An Internet Journal devoted to the Psychology of Personal Constructs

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Contents Vol 2




edited by Fay Fransella

London: Wiley, 2005, Paperback, 308 pages, £26.99

reviewed by David Green (Leeds, UK)

This book is an interesting byproduct of a much more substantial tome, the recently published International Handbook of Personal Construct Psychology (also edited by Fransella; Fransella, 2003). The avowed aim of this shortened edition is to boil down the original’s contents into a nutritious meal fit for the proverbial hard-pressed practitioner. Fransella candidly admits in the preface that this initiative for a Mark 2 version came from the publisher Wiley rather than the editor herself, so we might reasonably suppose that a cheaper shorter publication was also designed to attract a wider readership than its weighty progenitor. The risk in this eminently understandable strategy is that chapters that were not initially written with the practitioner audience in mind don’t 'hit the mark' as well as a purpose-built volume might have done.
The Essential Practitioner’s Handbook is organised in four sections. It starts with three 'What’s it all about?' chapters including a characteristically feisty piece by Don Bannister entitled 'The Logic of Passion' that challenges the traditional separation of intellect and emotion.
The middle two sections look to provide the practical heart of the publication by describing a range of PCP assessment techniques followed by 16 separate contributors reporting various ways in which they have employed PCP ideas to promote change in a range of clinical and organizational contexts. In the techniques section the chapters on grid use (by Bell) and mapping patterns of dependency (by Walker) are models of clarity that probably could leave a busy practitioner with a sense of "I can see when I could do that". Denicolo’s piece on using more qualitative approaches to PCP assessment also succeeds in equipping the novice reader with some immediately useable tricks of the PCP trade. It is not so easy to pass on the nous needed to make effective interventions in the complicated lives of individuals and organizations – especially when, as with Procter’s chapter on family therapy, you have less than four pages to get your message across. For example Sewell’s account of his use of PCP principles in the treatment of PTSD might well intrigue a fellow therapist to read more, but I doubt even experienced practitioners in the field could find a way to immediately embrace the ideas conveyed in this format.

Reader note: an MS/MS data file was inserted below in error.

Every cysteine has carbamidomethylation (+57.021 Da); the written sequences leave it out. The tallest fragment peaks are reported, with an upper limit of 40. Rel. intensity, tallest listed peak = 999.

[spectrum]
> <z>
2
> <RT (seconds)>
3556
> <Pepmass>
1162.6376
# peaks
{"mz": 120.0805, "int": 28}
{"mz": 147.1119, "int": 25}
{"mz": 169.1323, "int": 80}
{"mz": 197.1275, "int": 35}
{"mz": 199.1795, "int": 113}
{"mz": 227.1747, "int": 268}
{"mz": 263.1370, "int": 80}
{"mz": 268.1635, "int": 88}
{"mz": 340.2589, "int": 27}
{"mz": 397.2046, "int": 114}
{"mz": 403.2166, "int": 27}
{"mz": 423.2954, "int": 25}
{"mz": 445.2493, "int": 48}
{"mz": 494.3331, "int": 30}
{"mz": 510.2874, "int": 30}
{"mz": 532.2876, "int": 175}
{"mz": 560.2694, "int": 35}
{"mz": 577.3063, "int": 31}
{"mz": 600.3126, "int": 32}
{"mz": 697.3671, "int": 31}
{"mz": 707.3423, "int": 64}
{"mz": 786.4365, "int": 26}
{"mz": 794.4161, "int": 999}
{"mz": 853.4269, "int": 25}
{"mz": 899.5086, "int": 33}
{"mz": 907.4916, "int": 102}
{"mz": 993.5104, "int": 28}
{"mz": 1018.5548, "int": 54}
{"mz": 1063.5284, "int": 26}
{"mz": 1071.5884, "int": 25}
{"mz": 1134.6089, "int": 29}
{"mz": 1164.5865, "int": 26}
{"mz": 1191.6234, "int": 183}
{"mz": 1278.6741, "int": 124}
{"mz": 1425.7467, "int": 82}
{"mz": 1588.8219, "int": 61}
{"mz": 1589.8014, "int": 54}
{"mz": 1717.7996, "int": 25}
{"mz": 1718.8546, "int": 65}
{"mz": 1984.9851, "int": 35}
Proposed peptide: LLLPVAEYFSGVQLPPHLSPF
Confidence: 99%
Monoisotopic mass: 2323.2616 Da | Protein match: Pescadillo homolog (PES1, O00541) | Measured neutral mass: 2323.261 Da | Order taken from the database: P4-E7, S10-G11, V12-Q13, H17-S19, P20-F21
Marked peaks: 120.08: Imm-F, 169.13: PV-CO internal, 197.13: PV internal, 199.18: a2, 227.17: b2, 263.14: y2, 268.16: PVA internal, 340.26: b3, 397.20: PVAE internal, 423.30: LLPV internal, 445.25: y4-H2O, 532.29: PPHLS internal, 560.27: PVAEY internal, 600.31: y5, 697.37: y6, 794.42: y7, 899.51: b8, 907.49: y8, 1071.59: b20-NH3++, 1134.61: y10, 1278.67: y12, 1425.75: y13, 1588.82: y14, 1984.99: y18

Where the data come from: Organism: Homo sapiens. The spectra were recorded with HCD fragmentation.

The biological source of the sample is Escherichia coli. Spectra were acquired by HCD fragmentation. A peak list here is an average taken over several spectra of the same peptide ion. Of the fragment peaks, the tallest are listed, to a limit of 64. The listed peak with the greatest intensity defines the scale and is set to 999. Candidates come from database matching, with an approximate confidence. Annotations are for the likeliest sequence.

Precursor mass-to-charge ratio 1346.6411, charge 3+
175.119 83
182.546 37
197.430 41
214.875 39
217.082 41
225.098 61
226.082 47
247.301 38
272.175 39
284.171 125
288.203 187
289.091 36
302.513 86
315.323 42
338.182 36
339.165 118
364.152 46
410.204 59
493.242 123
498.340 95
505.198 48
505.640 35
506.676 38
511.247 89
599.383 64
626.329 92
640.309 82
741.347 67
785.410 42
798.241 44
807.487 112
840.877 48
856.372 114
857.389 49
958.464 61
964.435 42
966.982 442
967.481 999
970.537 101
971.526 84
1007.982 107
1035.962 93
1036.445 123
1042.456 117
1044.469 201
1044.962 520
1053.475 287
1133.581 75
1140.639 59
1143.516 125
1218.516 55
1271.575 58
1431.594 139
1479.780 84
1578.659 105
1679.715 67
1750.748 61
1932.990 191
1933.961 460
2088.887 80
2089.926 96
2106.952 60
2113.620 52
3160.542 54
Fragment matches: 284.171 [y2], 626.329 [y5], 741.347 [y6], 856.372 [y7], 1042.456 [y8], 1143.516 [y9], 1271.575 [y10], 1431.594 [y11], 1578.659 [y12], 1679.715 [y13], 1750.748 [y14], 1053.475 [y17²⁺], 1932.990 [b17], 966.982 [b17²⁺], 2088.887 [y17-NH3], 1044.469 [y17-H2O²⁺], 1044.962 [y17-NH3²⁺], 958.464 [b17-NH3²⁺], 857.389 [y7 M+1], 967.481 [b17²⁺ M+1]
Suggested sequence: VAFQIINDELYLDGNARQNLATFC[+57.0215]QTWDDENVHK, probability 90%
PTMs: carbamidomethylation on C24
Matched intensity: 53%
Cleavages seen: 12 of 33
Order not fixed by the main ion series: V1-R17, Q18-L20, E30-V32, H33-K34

The final section is a brief two chapter 'Whither PCP?' conclusion. Ironically for a psychology that so celebrates our capacity for anticipation I found these forward looking musings oddly uninspiring. Neimeyer and Baldwin wryly report how fashionable constructivist ideas have now become in psychotherapeutic circles, though whether Kelly himself would have enjoyed this postmodern company is a moot point. Fransella’s finale considers future extensions of the range of convenience of PCP beyond its traditional territory of applied professional psychology into the fields of music, history and even the construing capacity of plants. However I doubt that piano players and organic gardeners were quite the hard-pressed practitioners that Wiley had in mind as potential purchasers of this volume.
So what do you get for your money? A solid up-to-date PCP resource book that is well-referenced and includes helpful appendices covering technical terms and directing readers to more specialist publications in the field. Something of a whistle-stop tour of the range of ways PCP has been applied to applications in a wide range of settings. All this represents a useful contribution to the field – it’s just not what I would term a practitioner’s handbook. I know I get some of the same reaction when traditional academic events purport to be workshops. Ah well it wouldn’t do if we all used our constructs the same way…


Fransella, F. (Ed.) (2003). International handbook of personal construct psychology. London: Wiley.

Fransella, F. (Ed.) (2005). The essential practitioner's handbook of personal construct psychology. London: Wiley.


Green, D. (2005). Review of: Fransella, F. (Ed.) (2005). The essential practitioner's handbook of Personal Construct Psychology. London: Wiley. Personal Construct Theory & Practice, 2, 10-11.
(Retrieved from http://www.pcp-net.org/journal/pctp05/green-fransella05.html)


Received: 19 Oct 2005 - Accepted: 19 Oct 2005 - Published: 1 Nov 2005

ISSN 1613-5091

Last update 1 November 2005